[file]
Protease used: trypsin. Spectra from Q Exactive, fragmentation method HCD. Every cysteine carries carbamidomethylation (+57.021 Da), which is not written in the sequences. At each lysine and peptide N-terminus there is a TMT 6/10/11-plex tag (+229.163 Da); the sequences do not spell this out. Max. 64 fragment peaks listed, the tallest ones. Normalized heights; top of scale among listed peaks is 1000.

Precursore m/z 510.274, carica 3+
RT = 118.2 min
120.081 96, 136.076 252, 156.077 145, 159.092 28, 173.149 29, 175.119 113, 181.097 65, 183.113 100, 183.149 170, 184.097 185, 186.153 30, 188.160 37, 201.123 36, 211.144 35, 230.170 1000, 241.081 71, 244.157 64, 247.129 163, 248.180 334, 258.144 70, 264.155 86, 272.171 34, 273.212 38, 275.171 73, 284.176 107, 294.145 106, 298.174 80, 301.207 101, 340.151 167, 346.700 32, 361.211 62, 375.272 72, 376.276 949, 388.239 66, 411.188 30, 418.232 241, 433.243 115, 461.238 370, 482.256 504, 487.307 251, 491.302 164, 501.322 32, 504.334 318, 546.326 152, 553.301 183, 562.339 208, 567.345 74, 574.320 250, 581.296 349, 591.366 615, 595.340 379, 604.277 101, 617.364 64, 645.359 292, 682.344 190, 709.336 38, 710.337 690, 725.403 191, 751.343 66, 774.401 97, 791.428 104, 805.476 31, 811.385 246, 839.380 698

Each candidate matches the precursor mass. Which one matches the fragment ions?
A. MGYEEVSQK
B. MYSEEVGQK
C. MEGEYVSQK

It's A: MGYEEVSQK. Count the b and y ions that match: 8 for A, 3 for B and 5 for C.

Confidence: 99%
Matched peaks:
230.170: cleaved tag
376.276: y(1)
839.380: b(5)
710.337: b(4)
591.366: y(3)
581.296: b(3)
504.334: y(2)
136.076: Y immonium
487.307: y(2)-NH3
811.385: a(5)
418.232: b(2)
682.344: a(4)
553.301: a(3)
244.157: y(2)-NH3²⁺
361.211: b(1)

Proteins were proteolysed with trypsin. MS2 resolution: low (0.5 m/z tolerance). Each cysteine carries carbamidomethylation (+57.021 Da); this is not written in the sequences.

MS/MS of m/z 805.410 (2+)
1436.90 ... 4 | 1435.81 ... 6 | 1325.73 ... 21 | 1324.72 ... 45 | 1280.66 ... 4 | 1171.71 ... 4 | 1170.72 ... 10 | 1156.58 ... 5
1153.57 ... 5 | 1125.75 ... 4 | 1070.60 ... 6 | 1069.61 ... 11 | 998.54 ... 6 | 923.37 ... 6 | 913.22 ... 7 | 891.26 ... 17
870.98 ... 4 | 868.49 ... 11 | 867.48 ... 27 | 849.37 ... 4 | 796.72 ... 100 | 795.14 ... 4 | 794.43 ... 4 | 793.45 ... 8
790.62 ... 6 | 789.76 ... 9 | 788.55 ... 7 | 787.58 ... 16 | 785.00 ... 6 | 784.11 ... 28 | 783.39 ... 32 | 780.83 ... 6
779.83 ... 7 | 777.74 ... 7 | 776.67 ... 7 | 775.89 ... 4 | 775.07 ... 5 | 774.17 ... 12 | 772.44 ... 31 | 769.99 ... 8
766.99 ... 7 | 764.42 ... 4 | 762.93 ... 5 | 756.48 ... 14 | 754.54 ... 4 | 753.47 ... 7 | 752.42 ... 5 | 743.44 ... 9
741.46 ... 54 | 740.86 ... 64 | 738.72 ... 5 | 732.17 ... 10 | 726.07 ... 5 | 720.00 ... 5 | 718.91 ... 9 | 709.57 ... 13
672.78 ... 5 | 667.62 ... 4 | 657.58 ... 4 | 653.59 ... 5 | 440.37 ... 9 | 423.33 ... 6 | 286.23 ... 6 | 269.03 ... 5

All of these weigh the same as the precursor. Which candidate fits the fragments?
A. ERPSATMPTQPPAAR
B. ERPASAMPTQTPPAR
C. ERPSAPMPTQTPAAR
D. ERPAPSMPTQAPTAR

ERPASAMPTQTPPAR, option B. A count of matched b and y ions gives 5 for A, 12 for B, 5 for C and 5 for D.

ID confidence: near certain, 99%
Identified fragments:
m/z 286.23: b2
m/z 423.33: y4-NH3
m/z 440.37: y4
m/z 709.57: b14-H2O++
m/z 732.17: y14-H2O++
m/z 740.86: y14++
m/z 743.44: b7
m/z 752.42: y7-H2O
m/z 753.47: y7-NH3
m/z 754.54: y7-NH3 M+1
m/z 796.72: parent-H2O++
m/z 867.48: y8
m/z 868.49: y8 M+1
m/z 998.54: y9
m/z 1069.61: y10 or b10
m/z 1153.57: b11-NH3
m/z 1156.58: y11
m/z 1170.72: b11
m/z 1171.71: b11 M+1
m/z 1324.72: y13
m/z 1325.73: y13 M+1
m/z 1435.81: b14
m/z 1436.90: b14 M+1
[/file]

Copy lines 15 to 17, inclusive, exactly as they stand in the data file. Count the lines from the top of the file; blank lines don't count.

710.337: b(4)
591.366: y(3)
581.296: b(3)